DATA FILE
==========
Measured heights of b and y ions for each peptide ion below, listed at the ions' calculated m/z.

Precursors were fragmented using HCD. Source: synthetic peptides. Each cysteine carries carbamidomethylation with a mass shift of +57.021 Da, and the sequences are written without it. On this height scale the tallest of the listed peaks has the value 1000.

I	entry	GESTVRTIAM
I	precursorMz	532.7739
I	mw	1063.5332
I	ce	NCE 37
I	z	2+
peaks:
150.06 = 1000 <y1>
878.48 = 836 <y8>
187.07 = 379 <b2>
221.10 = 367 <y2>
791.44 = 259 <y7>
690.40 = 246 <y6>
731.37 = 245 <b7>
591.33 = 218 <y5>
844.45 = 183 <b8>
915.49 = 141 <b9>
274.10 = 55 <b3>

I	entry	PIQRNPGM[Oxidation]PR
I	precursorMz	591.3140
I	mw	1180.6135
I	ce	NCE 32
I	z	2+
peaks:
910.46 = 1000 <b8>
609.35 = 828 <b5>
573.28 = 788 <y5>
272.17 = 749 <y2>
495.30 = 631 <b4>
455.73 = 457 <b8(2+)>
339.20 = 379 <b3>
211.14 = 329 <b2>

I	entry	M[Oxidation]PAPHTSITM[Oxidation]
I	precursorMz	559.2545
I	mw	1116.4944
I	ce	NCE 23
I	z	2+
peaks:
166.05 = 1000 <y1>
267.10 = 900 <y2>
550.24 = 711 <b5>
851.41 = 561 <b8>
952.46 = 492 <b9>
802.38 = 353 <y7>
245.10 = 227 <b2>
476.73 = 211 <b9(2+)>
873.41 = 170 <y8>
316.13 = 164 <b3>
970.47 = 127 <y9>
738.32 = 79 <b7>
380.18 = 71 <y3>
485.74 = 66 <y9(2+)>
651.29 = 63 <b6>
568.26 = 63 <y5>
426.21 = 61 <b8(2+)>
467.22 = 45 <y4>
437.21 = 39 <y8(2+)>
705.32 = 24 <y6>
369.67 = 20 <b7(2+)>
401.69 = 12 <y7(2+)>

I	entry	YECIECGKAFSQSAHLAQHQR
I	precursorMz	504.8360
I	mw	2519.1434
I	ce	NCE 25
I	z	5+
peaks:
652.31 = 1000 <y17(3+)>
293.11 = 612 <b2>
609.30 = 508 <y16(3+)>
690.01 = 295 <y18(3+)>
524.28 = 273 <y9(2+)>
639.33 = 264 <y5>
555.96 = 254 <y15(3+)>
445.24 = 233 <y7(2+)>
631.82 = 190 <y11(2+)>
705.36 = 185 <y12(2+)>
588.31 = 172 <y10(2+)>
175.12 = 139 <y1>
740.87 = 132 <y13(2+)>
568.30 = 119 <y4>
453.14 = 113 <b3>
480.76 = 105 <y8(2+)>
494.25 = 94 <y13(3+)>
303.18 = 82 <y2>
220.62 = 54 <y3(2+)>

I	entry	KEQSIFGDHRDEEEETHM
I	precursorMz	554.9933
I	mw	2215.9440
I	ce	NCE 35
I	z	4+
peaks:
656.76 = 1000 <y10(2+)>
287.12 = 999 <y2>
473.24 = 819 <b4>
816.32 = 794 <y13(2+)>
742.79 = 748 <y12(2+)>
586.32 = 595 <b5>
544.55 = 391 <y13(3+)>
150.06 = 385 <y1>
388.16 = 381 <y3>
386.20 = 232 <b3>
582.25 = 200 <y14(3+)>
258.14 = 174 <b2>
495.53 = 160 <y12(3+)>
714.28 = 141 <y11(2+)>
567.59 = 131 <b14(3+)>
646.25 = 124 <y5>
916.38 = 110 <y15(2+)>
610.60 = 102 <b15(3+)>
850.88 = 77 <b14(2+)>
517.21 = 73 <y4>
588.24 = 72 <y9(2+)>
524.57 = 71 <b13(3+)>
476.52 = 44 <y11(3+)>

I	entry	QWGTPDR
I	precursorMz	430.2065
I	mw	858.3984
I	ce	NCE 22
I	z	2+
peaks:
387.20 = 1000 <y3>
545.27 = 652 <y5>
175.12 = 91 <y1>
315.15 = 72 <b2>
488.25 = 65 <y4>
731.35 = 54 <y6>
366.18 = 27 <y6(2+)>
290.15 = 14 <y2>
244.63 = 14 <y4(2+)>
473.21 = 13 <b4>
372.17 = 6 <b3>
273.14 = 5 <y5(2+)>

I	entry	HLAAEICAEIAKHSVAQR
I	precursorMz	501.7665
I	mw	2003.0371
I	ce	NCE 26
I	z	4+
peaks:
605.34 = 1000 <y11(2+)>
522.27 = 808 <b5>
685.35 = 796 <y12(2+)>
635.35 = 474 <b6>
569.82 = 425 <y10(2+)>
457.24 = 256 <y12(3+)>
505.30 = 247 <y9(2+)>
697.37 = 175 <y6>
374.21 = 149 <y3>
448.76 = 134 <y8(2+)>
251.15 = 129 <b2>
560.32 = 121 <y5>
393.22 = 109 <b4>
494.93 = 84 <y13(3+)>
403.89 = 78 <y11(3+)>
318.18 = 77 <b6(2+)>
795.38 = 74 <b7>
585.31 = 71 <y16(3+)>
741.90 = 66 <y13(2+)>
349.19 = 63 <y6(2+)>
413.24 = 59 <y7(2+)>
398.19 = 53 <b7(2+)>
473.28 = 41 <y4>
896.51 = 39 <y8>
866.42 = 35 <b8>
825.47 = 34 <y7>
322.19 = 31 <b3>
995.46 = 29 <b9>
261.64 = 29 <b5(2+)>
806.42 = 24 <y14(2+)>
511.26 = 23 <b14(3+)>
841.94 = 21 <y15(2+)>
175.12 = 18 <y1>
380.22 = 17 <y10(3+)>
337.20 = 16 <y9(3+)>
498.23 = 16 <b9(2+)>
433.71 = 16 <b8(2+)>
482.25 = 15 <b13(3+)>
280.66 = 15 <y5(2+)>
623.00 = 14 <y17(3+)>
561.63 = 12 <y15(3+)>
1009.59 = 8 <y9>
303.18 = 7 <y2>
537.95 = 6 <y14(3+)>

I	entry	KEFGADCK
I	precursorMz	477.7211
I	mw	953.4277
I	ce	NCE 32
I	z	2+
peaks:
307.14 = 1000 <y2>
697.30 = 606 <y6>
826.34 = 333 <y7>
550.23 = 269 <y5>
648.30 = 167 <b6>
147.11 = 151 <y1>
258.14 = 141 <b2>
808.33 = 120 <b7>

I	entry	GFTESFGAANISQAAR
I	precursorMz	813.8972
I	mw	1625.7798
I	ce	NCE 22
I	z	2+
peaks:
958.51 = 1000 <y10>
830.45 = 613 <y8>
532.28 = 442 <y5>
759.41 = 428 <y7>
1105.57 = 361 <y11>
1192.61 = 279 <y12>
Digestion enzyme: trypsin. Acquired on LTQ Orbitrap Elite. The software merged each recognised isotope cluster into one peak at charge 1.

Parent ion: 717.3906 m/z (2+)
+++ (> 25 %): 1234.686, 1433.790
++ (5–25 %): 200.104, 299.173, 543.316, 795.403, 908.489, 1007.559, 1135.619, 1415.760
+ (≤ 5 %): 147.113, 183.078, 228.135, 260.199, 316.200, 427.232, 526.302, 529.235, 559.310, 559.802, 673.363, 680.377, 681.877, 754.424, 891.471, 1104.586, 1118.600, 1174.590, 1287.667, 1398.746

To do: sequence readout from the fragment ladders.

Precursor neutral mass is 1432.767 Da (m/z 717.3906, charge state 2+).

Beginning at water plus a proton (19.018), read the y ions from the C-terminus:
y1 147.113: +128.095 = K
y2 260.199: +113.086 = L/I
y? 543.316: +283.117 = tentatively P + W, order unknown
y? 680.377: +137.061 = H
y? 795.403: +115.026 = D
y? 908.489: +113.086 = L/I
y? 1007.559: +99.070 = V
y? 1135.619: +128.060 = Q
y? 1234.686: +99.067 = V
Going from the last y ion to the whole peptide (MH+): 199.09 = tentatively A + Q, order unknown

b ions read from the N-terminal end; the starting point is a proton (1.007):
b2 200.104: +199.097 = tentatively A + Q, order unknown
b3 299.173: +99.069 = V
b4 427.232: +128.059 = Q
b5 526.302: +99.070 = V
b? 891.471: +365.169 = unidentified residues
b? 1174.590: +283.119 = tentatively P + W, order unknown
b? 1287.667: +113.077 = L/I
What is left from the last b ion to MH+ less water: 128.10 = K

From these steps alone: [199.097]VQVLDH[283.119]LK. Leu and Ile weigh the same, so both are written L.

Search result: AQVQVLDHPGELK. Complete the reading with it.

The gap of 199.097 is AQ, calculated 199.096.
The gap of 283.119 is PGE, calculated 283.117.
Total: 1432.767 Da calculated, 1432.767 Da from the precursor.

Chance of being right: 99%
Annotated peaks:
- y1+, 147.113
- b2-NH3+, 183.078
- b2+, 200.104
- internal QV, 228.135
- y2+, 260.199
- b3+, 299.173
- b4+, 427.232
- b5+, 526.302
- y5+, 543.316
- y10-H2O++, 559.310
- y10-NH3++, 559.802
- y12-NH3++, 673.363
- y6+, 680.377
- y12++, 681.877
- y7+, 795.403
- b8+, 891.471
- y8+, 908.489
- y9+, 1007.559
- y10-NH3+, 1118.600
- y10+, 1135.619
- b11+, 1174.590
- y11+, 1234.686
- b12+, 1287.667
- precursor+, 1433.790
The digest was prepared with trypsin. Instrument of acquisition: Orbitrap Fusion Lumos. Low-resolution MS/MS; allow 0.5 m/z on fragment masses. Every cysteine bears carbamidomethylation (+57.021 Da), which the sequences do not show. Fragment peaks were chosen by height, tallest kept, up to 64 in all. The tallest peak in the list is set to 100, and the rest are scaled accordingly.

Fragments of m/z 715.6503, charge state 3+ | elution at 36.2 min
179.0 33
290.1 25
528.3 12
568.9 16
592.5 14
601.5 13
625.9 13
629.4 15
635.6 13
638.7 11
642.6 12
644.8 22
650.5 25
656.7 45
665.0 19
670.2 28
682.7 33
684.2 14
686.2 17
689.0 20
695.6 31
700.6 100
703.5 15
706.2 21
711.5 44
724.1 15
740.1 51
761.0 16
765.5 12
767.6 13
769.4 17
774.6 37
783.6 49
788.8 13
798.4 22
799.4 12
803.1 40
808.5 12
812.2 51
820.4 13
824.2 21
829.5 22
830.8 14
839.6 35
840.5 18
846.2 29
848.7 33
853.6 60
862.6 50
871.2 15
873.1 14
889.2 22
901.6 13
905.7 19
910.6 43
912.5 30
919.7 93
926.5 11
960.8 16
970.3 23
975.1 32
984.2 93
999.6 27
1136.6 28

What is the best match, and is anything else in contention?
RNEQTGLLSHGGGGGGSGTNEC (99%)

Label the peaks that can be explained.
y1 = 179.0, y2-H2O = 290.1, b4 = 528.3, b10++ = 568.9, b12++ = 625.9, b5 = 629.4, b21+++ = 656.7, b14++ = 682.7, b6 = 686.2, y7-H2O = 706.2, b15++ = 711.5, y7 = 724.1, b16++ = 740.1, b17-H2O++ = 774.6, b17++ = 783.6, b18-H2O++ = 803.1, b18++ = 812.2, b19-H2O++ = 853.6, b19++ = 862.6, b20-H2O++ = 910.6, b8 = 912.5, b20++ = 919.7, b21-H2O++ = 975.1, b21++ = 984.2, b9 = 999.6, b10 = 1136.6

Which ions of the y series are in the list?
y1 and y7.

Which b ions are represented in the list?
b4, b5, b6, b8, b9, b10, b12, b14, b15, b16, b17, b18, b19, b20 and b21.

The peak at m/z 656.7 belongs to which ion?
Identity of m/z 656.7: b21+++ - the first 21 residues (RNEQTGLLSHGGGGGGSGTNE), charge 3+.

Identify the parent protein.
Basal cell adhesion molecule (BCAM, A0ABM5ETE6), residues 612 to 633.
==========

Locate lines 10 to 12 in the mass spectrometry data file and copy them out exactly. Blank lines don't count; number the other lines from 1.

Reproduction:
878.48 = 836 <y8>
187.07 = 379 <b2>
221.10 = 367 <y2>